I thought I should probably add the latest version of the chart showing the effects of various ways to tune a regulated PCP....



You will notice that the grey line (tuning on the downslope) shows the shot-to-shot variation in velocity often experienced with this type of tune.... Any small variations in hammer strike are amplified because the valve is barely opening.... With this type of tune, the gun is using tiny "sips" of air at higher than the required pressure.... It is very efficient, but prone to this phenomenon....

Bob

I counter the shot-to-shot variance in lower power tunes by utilizing a valve lift limiter built into my hammer that can be tuned externally with an allen wrench. Works well for tunes at 3-5% and 10% below the plateau, although you still get the rise in fps once you're off the regulator with lower power tunes, its worth those extra shots while on regulator if the lower power suffices.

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Offline JungleShooter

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Re: Tuning a Regulated PCP
« Reply #131 on: March 21, 2022, 11:33:34 PM »
And this grey colored tune is also very quiet, right?

Matthias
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Offline rsterne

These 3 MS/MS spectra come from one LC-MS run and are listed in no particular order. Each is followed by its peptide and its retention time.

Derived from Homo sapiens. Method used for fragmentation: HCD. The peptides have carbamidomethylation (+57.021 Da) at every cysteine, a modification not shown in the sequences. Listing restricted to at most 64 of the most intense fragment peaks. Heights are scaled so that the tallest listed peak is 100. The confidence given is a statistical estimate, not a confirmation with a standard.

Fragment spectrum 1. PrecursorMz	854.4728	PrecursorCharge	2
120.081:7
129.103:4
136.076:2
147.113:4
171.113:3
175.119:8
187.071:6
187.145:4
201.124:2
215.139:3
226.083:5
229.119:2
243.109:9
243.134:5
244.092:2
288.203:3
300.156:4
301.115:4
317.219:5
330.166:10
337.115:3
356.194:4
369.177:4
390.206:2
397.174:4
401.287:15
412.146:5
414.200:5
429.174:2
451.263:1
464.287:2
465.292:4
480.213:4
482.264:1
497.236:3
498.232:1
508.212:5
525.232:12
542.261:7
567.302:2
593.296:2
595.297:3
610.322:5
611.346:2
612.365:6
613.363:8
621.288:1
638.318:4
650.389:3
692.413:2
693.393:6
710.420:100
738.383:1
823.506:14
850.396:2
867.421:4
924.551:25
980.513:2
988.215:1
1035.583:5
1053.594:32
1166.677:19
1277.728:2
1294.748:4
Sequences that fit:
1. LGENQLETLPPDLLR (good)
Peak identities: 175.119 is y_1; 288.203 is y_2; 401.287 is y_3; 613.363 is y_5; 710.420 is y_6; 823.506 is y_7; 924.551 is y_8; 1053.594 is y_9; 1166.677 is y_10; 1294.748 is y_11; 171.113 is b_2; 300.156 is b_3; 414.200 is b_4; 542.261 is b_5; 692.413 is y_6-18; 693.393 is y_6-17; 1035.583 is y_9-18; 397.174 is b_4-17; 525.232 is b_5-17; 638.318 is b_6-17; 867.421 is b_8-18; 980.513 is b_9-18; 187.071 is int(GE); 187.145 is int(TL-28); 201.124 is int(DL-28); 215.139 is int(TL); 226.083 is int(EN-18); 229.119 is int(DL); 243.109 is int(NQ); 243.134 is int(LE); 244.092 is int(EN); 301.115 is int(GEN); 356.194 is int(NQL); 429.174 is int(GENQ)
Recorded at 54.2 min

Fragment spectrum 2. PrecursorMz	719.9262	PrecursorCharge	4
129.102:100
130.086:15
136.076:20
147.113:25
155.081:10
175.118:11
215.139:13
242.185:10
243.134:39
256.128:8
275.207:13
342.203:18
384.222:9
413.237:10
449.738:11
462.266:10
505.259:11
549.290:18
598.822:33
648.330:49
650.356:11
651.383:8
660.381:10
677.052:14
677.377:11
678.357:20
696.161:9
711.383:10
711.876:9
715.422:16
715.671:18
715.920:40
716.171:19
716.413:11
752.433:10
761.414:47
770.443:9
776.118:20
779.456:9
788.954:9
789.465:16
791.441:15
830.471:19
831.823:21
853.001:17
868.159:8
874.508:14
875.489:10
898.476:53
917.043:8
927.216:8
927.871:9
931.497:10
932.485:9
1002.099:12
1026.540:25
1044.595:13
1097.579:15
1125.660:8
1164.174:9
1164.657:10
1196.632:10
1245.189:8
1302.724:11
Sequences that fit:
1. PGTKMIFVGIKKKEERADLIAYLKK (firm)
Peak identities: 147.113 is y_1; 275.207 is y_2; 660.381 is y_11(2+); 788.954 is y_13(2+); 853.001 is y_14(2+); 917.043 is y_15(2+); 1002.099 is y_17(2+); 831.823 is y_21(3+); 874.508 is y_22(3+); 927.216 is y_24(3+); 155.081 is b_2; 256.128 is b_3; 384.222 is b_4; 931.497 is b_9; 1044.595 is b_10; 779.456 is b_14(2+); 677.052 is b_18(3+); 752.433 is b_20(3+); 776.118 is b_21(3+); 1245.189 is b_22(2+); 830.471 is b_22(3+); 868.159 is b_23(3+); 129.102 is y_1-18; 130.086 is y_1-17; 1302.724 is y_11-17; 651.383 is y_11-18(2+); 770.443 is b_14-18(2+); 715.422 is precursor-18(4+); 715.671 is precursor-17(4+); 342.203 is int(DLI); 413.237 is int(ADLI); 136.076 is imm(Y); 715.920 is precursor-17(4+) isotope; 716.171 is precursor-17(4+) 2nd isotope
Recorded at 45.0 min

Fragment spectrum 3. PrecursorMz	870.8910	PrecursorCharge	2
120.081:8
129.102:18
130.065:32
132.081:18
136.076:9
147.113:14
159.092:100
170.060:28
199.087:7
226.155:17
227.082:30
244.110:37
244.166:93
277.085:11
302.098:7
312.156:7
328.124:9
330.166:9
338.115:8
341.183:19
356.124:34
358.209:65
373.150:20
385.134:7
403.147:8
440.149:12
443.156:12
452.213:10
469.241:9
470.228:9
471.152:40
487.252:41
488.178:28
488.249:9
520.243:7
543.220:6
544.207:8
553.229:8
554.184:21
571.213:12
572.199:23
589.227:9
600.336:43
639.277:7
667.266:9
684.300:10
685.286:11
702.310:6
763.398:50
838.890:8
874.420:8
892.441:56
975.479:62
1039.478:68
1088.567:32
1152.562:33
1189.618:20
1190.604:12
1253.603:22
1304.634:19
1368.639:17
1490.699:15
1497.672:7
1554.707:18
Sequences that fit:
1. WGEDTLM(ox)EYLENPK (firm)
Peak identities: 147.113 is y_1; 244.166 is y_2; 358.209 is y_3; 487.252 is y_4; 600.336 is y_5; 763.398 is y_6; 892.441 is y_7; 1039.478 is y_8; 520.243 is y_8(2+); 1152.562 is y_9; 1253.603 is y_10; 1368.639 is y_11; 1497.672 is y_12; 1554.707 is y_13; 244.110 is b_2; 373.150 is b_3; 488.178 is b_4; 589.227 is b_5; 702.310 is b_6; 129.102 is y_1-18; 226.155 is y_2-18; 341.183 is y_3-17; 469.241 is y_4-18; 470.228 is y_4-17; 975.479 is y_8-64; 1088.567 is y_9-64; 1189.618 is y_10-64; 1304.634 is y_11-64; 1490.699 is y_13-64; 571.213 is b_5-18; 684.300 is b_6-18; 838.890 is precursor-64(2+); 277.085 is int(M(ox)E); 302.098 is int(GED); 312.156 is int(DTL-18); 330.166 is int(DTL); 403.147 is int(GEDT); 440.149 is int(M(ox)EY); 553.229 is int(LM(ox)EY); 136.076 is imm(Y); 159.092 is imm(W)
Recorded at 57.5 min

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Re: Tuning a Regulated PCP
« Reply #132 on: March 22, 2022, 12:57:01 AM »
Yes, it is quiet.... Matt is obviously using excess hammer strike, and then tuning the lift/dwell by limiting the travel of the valve stem to avoid the shot-to-shot variation.... I have not done that, but it should work fine.... I do not understand why you should get the velocity rise below the setpoint if you are limiting the lift, but if Matt says it happens, I would believe him.... I just don't know why it would occur.... Unregulated PCPs that have travel limiters, like the Korean guns, have dropping velocity at lower power tunes as the pressure drops....

Bob
  • Coalmont, BC, Canada
🇺🇦 Dominion Marksman Silver Shield - 5890 x 6000 in 1976, and downhill ever since! 🇺🇦

Airsenal: